Wild Tiger Populations Increase 22%, Says WWF

By Giuliana Manca
Giuliana Manca
Giuliana Manca
April 11, 2016 Updated: April 13, 2016

Global wild tiger population numbers are increasing for the first time in a century. 

According to the World Wildlife Fund (WWF), there are now estimated to be 3,890 wild tigers; this is a 22% increase from 2010’s estimate of 3,200. In the past 100 years, the global tiger population has decreased 97%. 

The WWF attributes this increase to tiger population growth in Bhutan, India, Nepal, and Russia.

The WWF attributes this increase to tiger population growth in Bhutan, India, Nepal, and Russia. The data is determined by compiling and comparing national tiger surveys.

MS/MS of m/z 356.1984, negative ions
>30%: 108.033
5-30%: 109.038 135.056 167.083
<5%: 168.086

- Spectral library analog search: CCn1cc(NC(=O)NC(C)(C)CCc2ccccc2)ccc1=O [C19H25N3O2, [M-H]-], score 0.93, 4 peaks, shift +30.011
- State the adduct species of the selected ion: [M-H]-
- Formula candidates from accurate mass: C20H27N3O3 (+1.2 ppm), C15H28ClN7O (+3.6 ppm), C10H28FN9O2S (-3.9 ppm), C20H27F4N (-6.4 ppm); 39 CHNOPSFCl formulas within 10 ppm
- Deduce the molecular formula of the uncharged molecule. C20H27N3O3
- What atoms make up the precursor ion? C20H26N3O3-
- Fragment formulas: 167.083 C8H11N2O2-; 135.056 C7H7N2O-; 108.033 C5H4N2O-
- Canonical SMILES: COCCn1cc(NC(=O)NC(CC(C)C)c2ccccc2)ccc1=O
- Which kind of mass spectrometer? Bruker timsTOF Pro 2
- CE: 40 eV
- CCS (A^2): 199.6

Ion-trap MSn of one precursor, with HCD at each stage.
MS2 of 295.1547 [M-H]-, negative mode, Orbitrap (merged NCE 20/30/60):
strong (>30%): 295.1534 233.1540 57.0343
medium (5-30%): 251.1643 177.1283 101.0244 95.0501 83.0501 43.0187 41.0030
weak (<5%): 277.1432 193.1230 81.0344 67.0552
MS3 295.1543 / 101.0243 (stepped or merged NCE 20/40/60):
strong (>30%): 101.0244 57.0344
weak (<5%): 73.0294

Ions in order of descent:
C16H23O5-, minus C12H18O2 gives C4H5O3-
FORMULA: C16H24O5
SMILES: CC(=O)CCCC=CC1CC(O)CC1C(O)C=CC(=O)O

Senior Vice President of Wildlife Conservation for WWF, Ginette Hemley, says the increase is “a pivotal step in the recovery of one of the world’s most endangered and iconic species.” 

(AP Images)
(AP Images)

Hemley cites “governments, local communities, philanthropists, and other NGOs” as contributing to the population increase. 

“But much more work and investment is needed if we are to reach our goal of doubling wild tiger numbers by 2022,” said Hemley.

The species’ future in Southeast Asia is ambiguous.
— World Wildlife Fund

TX2 is a WWF initiative started in 2010 that aims to double the tiger numbers by 2022 by “training rangers, tackling the illegal wildlife trade, and developing conservation standards and technology to achieve zero poaching.”

The species’ future in Southeast Asia—where poaching and rampant deforestation continue to negatively impact tiger numbers—is ambiguous, notes the WWF. 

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This announcement by the WWF comes ahead of the third annual Asia Ministerial Conference on tiger conservation, beginning on April 12, 2016.